- The Washington Times - Wednesday, November 11, 2020

Eta was downgraded to a tropical storm after briefly regaining strength as a Category 1 hurricane Wednesday as it prepared to strike Florida a second time.

The storm’s highest sustained winds dropped from 75 mph to 70 mph Wednesday late afternoon when it was about 85 miles from Tampa.

Eta was traveling north at about 12 mph and expected to approach the west-central coast of Florida on Wednesday evening before migrating inland over the northern part of the Florida Peninsula on Thursday.

By late Thursday or early Friday, forecasters expect Eta to travel northeast into the western Atlantic. The National Hurricane Center said the storm should weaken after making landfall along Florida’s Gulf Coast.

Meteorologists on Wednesday warned of a dangerous storm surge along Florida’s western coast from the Suwannee River to Bonita Beach, including Tampa Bay and Charlotte Harbor.

Coastal flooding from rising waters could push the water 5 feet above ground in some areas including from Anclote River to Boca Grande, Florida. Areas from Boca Grande to Bonita Beach and from Steinhatchee River to Anclote River could experience 2 to 4 feet of storm surge.

“Persons located within these areas should take all necessary actions to protect life and property from rising water and the potential for other dangerous conditions. Promptly follow evacuation and other instructions from local officials,” the hurricane center said.

Forecasters anticipated “tropical storm-force” winds along portions of the coast from Bonita Beach to the Suwanee River. Eta also could whip up a few tornadoes over parts of western and Central Florida.

Eta continued to pour down rain across western Cuba and South Florida on Wednesday, bringing more flash and urban flooding especially in areas already drenched. Meteorologists forecast heavy rainfall will spread northward across parts of west and north Florida through Friday.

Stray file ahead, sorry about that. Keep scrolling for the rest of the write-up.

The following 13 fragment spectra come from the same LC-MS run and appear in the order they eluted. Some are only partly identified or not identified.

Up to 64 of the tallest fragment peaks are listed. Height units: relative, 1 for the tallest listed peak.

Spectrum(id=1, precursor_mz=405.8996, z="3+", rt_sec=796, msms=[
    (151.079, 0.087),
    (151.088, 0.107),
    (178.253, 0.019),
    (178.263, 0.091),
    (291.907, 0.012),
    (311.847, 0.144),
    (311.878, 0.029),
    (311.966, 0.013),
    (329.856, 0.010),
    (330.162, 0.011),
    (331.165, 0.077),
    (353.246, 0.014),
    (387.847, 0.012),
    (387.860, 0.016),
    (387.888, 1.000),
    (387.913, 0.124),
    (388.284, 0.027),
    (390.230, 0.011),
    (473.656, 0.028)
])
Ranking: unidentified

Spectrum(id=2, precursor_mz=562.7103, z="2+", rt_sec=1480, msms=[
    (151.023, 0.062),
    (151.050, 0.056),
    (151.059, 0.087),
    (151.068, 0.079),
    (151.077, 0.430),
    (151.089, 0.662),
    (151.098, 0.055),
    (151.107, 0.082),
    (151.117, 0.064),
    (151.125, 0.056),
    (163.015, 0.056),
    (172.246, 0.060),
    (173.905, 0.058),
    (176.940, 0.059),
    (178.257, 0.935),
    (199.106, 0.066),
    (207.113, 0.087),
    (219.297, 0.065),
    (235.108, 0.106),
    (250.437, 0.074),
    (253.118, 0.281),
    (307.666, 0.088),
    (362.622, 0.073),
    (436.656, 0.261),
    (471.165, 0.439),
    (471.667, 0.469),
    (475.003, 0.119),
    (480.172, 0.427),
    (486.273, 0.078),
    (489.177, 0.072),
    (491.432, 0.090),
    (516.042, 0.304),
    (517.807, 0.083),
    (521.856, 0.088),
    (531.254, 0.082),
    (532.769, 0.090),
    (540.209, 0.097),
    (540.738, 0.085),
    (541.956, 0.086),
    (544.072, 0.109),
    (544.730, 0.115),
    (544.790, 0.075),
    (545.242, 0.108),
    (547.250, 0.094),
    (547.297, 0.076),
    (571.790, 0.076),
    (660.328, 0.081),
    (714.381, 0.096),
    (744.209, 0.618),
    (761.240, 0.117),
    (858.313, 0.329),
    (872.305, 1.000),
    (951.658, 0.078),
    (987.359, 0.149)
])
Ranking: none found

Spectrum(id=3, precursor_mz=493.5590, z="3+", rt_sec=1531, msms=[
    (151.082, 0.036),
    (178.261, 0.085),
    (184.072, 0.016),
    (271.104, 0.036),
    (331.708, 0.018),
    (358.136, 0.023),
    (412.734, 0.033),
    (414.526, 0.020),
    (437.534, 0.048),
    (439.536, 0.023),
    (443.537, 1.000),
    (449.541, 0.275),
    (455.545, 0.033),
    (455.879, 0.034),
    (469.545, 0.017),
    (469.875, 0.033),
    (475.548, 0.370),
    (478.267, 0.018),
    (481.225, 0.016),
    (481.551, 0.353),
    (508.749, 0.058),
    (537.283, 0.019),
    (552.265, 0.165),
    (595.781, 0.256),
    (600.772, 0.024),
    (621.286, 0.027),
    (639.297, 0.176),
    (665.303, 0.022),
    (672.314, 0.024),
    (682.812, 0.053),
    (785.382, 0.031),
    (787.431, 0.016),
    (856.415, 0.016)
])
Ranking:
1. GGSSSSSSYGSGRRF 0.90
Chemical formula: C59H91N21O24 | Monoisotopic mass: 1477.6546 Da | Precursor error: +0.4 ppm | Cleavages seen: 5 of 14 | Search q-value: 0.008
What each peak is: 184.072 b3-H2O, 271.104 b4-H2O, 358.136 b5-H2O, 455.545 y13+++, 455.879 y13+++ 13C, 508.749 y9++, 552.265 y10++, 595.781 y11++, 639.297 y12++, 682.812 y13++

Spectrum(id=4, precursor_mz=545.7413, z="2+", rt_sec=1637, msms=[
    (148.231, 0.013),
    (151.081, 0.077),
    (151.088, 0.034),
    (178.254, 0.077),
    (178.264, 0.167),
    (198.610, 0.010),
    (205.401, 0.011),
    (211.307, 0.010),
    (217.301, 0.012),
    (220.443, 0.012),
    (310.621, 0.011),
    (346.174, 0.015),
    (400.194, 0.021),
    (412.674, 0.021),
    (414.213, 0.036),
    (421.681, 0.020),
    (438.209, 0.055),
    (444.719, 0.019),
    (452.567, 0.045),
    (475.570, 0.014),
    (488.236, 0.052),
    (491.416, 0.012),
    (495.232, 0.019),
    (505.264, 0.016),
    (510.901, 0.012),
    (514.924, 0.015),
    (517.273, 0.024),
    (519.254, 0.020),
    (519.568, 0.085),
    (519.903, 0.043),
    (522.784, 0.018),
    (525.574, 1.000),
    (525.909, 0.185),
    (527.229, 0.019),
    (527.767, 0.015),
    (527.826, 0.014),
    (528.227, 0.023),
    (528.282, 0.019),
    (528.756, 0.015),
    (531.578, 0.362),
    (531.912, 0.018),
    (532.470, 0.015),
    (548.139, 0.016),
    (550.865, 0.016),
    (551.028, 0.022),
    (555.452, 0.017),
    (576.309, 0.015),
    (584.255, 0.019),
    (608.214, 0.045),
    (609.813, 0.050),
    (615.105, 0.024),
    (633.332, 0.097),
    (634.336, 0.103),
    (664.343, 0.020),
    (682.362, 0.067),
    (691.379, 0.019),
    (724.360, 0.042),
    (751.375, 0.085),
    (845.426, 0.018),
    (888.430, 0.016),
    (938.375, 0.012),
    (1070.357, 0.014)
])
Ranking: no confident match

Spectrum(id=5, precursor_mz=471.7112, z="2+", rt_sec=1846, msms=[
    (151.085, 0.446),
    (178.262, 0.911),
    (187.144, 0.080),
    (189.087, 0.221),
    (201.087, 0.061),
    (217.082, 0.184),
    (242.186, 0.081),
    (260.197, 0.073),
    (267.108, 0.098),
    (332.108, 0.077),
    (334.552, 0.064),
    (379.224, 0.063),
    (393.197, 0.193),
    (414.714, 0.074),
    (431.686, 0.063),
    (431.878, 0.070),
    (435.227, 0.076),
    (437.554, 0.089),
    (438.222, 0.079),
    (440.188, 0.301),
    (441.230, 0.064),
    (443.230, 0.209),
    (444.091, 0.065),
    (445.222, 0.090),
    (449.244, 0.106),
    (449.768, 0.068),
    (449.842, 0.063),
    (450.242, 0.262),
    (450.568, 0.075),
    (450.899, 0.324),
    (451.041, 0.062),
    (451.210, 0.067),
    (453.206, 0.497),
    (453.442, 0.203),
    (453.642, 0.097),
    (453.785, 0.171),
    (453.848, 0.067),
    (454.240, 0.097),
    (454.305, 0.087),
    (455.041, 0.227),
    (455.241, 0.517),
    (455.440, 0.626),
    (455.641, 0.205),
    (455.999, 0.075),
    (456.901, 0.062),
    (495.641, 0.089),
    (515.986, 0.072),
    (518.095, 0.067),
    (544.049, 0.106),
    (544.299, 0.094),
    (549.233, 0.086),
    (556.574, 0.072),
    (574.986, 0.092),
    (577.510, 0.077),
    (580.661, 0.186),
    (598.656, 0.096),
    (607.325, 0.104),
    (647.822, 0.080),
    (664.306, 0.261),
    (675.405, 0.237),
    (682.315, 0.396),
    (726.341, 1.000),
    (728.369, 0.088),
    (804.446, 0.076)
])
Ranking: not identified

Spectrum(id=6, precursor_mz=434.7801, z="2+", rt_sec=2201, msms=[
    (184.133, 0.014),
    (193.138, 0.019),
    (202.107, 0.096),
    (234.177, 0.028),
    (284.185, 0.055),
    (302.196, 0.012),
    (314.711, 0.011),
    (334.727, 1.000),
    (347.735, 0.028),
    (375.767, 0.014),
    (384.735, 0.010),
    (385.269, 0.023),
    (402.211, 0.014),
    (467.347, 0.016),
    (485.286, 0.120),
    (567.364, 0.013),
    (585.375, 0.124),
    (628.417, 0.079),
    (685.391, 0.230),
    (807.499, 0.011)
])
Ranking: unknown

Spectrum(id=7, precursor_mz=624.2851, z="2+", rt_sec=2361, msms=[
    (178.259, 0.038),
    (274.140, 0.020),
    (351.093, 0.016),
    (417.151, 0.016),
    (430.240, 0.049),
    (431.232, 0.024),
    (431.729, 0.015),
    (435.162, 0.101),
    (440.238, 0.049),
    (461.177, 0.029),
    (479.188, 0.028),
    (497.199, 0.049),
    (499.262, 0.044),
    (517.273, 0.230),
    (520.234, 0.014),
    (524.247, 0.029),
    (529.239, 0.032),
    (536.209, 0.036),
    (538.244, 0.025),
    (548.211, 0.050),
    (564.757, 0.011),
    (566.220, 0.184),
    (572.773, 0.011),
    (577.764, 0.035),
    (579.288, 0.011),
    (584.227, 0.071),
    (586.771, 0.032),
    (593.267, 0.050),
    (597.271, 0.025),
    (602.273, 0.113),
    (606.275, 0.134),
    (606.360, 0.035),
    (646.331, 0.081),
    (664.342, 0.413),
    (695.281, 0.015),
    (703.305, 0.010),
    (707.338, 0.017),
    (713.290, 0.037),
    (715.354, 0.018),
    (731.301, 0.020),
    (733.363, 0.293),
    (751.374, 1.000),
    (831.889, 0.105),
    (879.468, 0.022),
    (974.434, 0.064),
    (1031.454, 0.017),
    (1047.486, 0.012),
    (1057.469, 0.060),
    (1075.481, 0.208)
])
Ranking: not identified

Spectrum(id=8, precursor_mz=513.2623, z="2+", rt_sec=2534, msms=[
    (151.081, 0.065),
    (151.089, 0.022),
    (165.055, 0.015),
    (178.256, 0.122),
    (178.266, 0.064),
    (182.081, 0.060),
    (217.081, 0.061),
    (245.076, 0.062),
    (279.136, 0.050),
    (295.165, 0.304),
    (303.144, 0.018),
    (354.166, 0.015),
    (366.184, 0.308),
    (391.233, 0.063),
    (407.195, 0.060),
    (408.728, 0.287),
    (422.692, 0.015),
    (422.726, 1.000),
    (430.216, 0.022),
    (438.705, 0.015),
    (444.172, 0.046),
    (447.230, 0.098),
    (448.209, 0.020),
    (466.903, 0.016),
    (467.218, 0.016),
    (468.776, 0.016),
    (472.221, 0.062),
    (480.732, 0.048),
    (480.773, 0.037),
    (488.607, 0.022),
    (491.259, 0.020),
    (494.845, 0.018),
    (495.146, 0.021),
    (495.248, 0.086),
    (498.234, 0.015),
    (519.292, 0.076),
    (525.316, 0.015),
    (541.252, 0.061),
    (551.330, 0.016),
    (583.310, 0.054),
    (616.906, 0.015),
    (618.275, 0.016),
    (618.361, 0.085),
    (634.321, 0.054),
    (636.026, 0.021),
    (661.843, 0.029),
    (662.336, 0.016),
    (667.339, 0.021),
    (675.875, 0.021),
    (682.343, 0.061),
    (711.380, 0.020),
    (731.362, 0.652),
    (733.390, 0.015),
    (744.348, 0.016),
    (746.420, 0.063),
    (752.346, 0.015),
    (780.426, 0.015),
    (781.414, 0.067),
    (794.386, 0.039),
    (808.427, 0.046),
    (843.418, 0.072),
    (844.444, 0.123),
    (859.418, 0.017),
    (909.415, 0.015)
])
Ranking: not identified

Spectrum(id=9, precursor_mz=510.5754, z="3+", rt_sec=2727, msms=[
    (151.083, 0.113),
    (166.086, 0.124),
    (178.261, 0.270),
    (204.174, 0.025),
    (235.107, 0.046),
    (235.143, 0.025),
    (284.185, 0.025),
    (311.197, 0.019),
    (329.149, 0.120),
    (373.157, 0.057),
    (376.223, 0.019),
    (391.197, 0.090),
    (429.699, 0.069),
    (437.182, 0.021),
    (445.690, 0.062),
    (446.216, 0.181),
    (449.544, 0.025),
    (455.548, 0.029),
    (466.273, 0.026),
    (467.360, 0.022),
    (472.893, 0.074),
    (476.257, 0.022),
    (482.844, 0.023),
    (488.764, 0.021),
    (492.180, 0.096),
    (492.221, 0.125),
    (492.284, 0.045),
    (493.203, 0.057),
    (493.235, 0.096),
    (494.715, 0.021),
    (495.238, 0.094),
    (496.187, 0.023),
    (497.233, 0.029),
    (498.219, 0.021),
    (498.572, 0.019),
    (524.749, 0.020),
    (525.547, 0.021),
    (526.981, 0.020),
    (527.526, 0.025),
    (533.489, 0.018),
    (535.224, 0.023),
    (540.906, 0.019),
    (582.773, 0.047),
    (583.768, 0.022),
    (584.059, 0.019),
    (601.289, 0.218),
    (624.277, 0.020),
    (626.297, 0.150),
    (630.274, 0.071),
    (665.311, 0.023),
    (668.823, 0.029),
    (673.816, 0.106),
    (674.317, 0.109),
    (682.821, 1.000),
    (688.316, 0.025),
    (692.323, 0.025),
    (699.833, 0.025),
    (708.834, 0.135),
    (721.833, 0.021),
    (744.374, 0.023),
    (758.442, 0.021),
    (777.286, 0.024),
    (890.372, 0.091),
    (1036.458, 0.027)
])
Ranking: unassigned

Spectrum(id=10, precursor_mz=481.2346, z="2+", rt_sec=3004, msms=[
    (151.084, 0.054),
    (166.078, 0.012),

School officials in Pinellas and Pasco counties, which includes St. Petersburg, sent students home early Wednesday due to the storm’s forecast and announced schools would stay closed Thursday, The Associated Press reported.

Four do-it-yourself locations were set up in Pasco County for people to fill sandbags. The Busch Gardens theme park in Tampa closed Wednesday, and several Veterans Day events in the area were canceled.

Flooding shut down several of Florida’s coronavirus testing sites including Miami-Dade County’s Hard Rock Stadium, one of its largest. Officials said as much as 16 inches of rain damaged the testing site. The Tropicana Field coronavirus testing site in Pinellas County also was shut down Wednesday.

In North and South Florida, forecasters on Wednesday said Eta could drop another 1 to 2 inches for a total of 20 inches in the south part of the state and isolated total accumulations of 4 inches in the north. West and Central Florida could see another 2 to 4 inches of rain through Thursday, for a total of 6 inches. Portions of West and North Florida could experience flooding of rivers and urban areas through Thursday.

An additional 1 to 3 inches of rainfall was expected Wednesday in western Cuba for a total of 25 inches. Flash and river flooding along with landslides in areas of higher terrain in western Cuba were possible.

This will be the fourth time Eta makes landfall. The storm made its first landfall as a Category 4 hurricane in Nicaragua last week before landing in Cuba. Late Sunday, Eta narrowly landed in the Lower Matecumbe Key as it drifted into the Gulf of Mexico, deluging neighborhoods from Monroe to Palm Beach counties.

Eta is the 28th named storm of the Atlantic hurricane season, matching the 2005 record for named storms. Theta became the tie breaker when it formed Monday night as the 29th named storm. By late afternoon Wednesday, Theta had weakened a bit more over the eastern Atlantic, about 670 miles southwest of the Azores, with maximum sustained winds of 60 mph. No coastal watches or warnings were issued for Theta.

The number of named storms this hurricane season exceeded expectations. The National Oceanic and Atmospheric Administration in August forecasted 19 to 25 named storms.

This article is based in part on wire service reports.

• Shen Wu Tan can be reached at stan@washingtontimes.com.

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